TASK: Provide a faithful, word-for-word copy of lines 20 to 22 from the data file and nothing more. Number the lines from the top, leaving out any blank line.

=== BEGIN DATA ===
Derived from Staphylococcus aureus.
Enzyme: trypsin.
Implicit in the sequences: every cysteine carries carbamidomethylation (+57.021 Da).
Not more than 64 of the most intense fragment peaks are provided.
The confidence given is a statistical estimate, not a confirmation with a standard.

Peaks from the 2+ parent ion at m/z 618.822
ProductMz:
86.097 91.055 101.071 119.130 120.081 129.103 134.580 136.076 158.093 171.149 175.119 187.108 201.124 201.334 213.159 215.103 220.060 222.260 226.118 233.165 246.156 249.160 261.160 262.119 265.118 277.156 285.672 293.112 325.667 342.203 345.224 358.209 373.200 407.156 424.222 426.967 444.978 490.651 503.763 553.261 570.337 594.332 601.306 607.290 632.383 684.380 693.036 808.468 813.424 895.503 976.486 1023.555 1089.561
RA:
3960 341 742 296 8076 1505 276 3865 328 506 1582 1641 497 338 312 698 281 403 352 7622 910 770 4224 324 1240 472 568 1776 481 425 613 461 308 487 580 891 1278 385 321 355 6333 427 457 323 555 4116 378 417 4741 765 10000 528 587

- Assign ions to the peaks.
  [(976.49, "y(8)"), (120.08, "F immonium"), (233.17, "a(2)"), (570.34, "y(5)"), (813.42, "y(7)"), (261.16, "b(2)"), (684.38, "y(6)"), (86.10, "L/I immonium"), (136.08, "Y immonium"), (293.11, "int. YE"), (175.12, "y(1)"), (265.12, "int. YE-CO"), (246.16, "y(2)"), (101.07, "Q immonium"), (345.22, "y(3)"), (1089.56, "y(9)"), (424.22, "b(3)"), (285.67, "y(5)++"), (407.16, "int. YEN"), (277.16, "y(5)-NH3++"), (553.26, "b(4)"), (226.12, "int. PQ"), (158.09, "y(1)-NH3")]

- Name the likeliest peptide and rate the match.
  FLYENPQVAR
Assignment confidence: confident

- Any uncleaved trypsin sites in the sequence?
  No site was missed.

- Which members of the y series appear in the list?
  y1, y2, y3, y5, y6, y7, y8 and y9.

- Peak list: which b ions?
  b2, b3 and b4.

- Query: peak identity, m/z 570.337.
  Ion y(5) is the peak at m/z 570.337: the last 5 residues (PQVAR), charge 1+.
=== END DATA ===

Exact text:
- Peak list: which b ions?
  b2, b3 and b4.

- Query: peak identity, m/z 570.337.